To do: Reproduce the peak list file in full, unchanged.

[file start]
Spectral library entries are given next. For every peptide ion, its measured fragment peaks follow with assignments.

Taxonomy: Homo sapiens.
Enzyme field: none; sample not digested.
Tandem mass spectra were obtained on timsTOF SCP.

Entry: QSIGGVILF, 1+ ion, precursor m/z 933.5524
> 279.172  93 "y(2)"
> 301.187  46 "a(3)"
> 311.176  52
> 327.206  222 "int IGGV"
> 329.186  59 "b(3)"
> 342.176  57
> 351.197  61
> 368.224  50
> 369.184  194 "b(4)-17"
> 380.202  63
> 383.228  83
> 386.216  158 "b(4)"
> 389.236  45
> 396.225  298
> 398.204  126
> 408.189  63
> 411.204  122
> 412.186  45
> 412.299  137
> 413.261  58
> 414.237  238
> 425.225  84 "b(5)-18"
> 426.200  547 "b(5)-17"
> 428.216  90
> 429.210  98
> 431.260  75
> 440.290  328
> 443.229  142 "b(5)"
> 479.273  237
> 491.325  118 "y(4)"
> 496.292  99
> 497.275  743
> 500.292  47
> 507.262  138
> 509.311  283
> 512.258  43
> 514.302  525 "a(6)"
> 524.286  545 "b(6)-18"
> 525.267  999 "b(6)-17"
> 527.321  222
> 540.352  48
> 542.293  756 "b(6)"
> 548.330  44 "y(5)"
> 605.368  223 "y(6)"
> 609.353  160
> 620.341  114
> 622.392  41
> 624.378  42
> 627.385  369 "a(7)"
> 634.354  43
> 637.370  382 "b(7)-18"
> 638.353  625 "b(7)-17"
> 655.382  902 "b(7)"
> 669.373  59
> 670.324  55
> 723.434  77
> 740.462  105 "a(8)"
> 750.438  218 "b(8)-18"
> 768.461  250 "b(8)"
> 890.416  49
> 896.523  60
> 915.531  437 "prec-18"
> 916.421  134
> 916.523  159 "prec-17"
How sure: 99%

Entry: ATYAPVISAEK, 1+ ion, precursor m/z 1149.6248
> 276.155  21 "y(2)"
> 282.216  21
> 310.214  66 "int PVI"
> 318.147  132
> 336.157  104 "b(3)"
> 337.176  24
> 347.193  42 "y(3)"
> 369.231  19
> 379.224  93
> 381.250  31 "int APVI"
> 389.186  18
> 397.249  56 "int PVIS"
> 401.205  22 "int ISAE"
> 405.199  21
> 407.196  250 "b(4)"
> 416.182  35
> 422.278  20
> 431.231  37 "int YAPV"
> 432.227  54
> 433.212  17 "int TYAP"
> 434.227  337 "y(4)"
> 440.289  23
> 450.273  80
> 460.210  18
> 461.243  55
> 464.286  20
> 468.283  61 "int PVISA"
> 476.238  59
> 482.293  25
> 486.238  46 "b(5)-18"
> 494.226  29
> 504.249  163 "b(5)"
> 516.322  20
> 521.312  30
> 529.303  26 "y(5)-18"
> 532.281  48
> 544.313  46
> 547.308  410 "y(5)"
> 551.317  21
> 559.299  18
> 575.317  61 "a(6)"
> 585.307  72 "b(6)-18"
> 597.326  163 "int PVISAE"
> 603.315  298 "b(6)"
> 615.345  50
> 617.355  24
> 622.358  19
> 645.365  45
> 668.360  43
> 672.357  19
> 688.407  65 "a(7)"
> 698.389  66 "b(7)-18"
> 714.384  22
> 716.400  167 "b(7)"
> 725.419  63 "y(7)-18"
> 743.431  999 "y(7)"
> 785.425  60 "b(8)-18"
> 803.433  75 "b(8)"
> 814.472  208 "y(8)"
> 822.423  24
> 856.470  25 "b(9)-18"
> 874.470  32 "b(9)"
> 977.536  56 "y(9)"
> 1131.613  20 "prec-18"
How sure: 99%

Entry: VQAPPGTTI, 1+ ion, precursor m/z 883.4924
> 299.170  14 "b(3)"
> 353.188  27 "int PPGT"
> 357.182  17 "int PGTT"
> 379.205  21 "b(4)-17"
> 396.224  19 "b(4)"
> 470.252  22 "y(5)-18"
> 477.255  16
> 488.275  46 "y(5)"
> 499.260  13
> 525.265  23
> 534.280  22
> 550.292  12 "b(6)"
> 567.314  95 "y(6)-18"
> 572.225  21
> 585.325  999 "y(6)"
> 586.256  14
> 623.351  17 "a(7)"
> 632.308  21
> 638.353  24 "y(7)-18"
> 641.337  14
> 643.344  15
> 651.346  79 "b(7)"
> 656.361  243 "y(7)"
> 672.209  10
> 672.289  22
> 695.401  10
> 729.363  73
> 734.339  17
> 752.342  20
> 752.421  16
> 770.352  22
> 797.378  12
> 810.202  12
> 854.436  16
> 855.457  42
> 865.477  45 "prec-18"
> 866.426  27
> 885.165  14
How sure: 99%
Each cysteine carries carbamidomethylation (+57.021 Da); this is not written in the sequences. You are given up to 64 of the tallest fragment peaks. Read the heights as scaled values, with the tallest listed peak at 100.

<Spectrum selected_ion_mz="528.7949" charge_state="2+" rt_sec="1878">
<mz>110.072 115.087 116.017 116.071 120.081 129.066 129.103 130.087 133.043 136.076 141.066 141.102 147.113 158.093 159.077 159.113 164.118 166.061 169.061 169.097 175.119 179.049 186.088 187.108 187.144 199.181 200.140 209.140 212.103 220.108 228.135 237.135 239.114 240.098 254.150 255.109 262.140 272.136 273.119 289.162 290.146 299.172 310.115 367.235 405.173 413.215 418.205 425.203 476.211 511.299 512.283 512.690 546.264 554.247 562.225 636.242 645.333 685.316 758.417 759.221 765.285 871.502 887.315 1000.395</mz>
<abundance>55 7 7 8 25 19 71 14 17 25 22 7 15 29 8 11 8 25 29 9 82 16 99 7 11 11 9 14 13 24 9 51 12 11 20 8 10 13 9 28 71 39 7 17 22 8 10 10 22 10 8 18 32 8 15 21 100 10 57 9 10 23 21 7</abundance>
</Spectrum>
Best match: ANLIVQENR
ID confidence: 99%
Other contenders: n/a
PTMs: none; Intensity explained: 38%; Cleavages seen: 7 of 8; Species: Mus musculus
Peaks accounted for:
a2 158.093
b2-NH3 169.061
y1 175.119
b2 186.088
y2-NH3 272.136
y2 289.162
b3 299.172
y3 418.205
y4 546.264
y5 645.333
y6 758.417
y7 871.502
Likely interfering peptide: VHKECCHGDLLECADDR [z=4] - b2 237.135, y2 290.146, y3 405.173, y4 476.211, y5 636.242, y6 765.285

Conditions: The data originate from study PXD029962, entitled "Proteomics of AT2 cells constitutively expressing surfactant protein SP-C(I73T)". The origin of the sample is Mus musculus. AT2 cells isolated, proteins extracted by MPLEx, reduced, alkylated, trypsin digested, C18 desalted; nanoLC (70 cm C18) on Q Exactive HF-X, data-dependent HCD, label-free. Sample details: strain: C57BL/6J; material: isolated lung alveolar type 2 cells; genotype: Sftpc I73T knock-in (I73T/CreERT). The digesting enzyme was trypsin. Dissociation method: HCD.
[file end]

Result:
Spectral library entries are given next. For every peptide ion, its measured fragment peaks follow with assignments.

Taxonomy: Homo sapiens.
Enzyme field: none; sample not digested.
Tandem mass spectra were obtained on timsTOF SCP.

Entry: QSIGGVILF, 1+ ion, precursor m/z 933.5524
> 279.172  93 "y(2)"
> 301.187  46 "a(3)"
> 311.176  52
> 327.206  222 "int IGGV"
> 329.186  59 "b(3)"
> 342.176  57
> 351.197  61
> 368.224  50
> 369.184  194 "b(4)-17"
> 380.202  63
> 383.228  83
> 386.216  158 "b(4)"
> 389.236  45
> 396.225  298
> 398.204  126
> 408.189  63
> 411.204  122
> 412.186  45
> 412.299  137
> 413.261  58
> 414.237  238
> 425.225  84 "b(5)-18"
> 426.200  547 "b(5)-17"
> 428.216  90
> 429.210  98
> 431.260  75
> 440.290  328
> 443.229  142 "b(5)"
> 479.273  237
> 491.325  118 "y(4)"
> 496.292  99
> 497.275  743
> 500.292  47
> 507.262  138
> 509.311  283
> 512.258  43
> 514.302  525 "a(6)"
> 524.286  545 "b(6)-18"
> 525.267  999 "b(6)-17"
> 527.321  222
> 540.352  48
> 542.293  756 "b(6)"
> 548.330  44 "y(5)"
> 605.368  223 "y(6)"
> 609.353  160
> 620.341  114
> 622.392  41
> 624.378  42
> 627.385  369 "a(7)"
> 634.354  43
> 637.370  382 "b(7)-18"
> 638.353  625 "b(7)-17"
> 655.382  902 "b(7)"
> 669.373  59
> 670.324  55
> 723.434  77
> 740.462  105 "a(8)"
> 750.438  218 "b(8)-18"
> 768.461  250 "b(8)"
> 890.416  49
> 896.523  60
> 915.531  437 "prec-18"
> 916.421  134
> 916.523  159 "prec-17"
How sure: 99%

Entry: ATYAPVISAEK, 1+ ion, precursor m/z 1149.6248
> 276.155  21 "y(2)"
> 282.216  21
> 310.214  66 "int PVI"
> 318.147  132
> 336.157  104 "b(3)"
> 337.176  24
> 347.193  42 "y(3)"
> 369.231  19
> 379.224  93
> 381.250  31 "int APVI"
> 389.186  18
> 397.249  56 "int PVIS"
> 401.205  22 "int ISAE"
> 405.199  21
> 407.196  250 "b(4)"
> 416.182  35
> 422.278  20
> 431.231  37 "int YAPV"
> 432.227  54
> 433.212  17 "int TYAP"
> 434.227  337 "y(4)"
> 440.289  23
> 450.273  80
> 460.210  18
> 461.243  55
> 464.286  20
> 468.283  61 "int PVISA"
> 476.238  59
> 482.293  25
> 486.238  46 "b(5)-18"
> 494.226  29
> 504.249  163 "b(5)"
> 516.322  20
> 521.312  30
> 529.303  26 "y(5)-18"
> 532.281  48
> 544.313  46
> 547.308  410 "y(5)"
> 551.317  21
> 559.299  18
> 575.317  61 "a(6)"
> 585.307  72 "b(6)-18"
> 597.326  163 "int PVISAE"
> 603.315  298 "b(6)"
> 615.345  50
> 617.355  24
> 622.358  19
> 645.365  45
> 668.360  43
> 672.357  19
> 688.407  65 "a(7)"
> 698.389  66 "b(7)-18"
> 714.384  22
> 716.400  167 "b(7)"
> 725.419  63 "y(7)-18"
> 743.431  999 "y(7)"
> 785.425  60 "b(8)-18"
> 803.433  75 "b(8)"
> 814.472  208 "y(8)"
> 822.423  24
> 856.470  25 "b(9)-18"
> 874.470  32 "b(9)"
> 977.536  56 "y(9)"
> 1131.613  20 "prec-18"
How sure: 99%

Entry: VQAPPGTTI, 1+ ion, precursor m/z 883.4924
> 299.170  14 "b(3)"
> 353.188  27 "int PPGT"
> 357.182  17 "int PGTT"
> 379.205  21 "b(4)-17"
> 396.224  19 "b(4)"
> 470.252  22 "y(5)-18"
> 477.255  16
> 488.275  46 "y(5)"
> 499.260  13
> 525.265  23
> 534.280  22
> 550.292  12 "b(6)"
> 567.314  95 "y(6)-18"
> 572.225  21
> 585.325  999 "y(6)"
> 586.256  14
> 623.351  17 "a(7)"
> 632.308  21
> 638.353  24 "y(7)-18"
> 641.337  14
> 643.344  15
> 651.346  79 "b(7)"
> 656.361  243 "y(7)"
> 672.209  10
> 672.289  22
> 695.401  10
> 729.363  73
> 734.339  17
> 752.342  20
> 752.421  16
> 770.352  22
> 797.378  12
> 810.202  12
> 854.436  16
> 855.457  42
> 865.477  45 "prec-18"
> 866.426  27
> 885.165  14
How sure: 99%
Each cysteine carries carbamidomethylation (+57.021 Da); this is not written in the sequences. You are given up to 64 of the tallest fragment peaks. Read the heights as scaled values, with the tallest listed peak at 100.

<Spectrum selected_ion_mz="528.7949" charge_state="2+" rt_sec="1878">
<mz>110.072 115.087 116.017 116.071 120.081 129.066 129.103 130.087 133.043 136.076 141.066 141.102 147.113 158.093 159.077 159.113 164.118 166.061 169.061 169.097 175.119 179.049 186.088 187.108 187.144 199.181 200.140 209.140 212.103 220.108 228.135 237.135 239.114 240.098 254.150 255.109 262.140 272.136 273.119 289.162 290.146 299.172 310.115 367.235 405.173 413.215 418.205 425.203 476.211 511.299 512.283 512.690 546.264 554.247 562.225 636.242 645.333 685.316 758.417 759.221 765.285 871.502 887.315 1000.395</mz>
<abundance>55 7 7 8 25 19 71 14 17 25 22 7 15 29 8 11 8 25 29 9 82 16 99 7 11 11 9 14 13 24 9 51 12 11 20 8 10 13 9 28 71 39 7 17 22 8 10 10 22 10 8 18 32 8 15 21 100 10 57 9 10 23 21 7</abundance>
</Spectrum>
Best match: ANLIVQENR
ID confidence: 99%
Other contenders: n/a
PTMs: none; Intensity explained: 38%; Cleavages seen: 7 of 8; Species: Mus musculus
Peaks accounted for:
a2 158.093
b2-NH3 169.061
y1 175.119
b2 186.088
y2-NH3 272.136
y2 289.162
b3 299.172
y3 418.205
y4 546.264
y5 645.333
y6 758.417
y7 871.502
Likely interfering peptide: VHKECCHGDLLECADDR [z=4] - b2 237.135, y2 290.146, y3 405.173, y4 476.211, y5 636.242, y6 765.285

Conditions: The data originate from study PXD029962, entitled "Proteomics of AT2 cells constitutively expressing surfactant protein SP-C(I73T)". The origin of the sample is Mus musculus. AT2 cells isolated, proteins extracted by MPLEx, reduced, alkylated, trypsin digested, C18 desalted; nanoLC (70 cm C18) on Q Exactive HF-X, data-dependent HCD, label-free. Sample details: strain: C57BL/6J; material: isolated lung alveolar type 2 cells; genotype: Sftpc I73T knock-in (I73T/CreERT). The digesting enzyme was trypsin. Dissociation method: HCD.